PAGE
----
03. September 2005 · Comments Off · Categories: imported, Ramble

I play a concert. I hate what I did. Nothing felt right. I thought I wasn’t expressive enough. Or I felt that something was just a little off. Or I even played something incorrectly.

Guess what?

Much of the time the audience hasn’t a clue.

We are, and we should be, our harshest critics. Our desire should be to give the best performance ever. Even at a rehearsal. And of course that doesn’t always happen.

I have suffered from the “honesty sin” sometimes. I ruin the audience member’s experience who, until hearing me list my mistakes, was thrilled with the performance. After the performance I have to remind myself that my job has nearly ended, and my job does NOT include filling the audience (or even my colleagues) in on all the things I hated. I can’t tell you how many times I have to perform my final job by telling myself, “Smile. Nod your head. Say “thank you.” Smile more,” and then keep my mouth shut!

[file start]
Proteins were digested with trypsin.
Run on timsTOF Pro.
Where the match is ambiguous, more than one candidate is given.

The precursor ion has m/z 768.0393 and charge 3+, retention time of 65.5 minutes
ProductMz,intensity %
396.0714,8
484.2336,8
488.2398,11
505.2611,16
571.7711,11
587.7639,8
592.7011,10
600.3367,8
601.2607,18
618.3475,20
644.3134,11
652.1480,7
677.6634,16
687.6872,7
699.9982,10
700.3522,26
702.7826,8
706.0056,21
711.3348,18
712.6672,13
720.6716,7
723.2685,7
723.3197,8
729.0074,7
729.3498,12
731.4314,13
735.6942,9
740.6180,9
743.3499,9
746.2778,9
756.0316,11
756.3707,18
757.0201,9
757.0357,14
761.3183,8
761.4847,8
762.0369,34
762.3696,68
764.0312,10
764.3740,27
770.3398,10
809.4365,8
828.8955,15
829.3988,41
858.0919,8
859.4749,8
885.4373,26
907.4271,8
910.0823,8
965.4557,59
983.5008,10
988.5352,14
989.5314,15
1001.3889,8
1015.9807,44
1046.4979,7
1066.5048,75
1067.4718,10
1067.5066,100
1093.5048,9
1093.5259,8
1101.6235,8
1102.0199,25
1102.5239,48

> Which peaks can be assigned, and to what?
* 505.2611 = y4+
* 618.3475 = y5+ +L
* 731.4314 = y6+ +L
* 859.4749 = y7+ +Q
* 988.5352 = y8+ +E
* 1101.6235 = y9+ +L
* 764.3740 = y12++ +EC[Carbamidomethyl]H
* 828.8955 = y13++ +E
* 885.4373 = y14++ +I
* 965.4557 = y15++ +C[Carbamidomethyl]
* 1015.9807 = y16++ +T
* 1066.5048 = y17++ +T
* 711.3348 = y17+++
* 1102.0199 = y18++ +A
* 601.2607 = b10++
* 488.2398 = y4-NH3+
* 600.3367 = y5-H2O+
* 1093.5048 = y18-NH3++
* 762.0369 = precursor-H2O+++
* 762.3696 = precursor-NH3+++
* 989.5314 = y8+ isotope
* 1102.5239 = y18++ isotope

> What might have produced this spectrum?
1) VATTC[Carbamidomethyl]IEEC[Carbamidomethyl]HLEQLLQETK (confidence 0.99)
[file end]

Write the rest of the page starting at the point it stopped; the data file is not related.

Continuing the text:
Today I ran across a new blog. Sopran-O-Rama has a link to a voice instructor’s site that talks about this whole performance thing we have to do. The writer, I read, instructs those pop star types. Even THEY have to know how to deal with those negative voices. He has some very good things to say. Here are just a few quotes:

People want to believe you’re happy with your performance; they’re living through you. Allow your listeners to enjoy the performance no matter how much you would like to tell them what’s going on inside your head.

Correcting a compliment is the same as revealing a magic trick; it makes people feel stupid for not seeing the truth.

Yep.

I am, however, more frank here. I consider this a place to actually be a bit more open about things here so readers can see a bit of the truth of it all. But, believe me, you won’t hear it ALL here! Some things will remain unspoken and unwritten. ;-)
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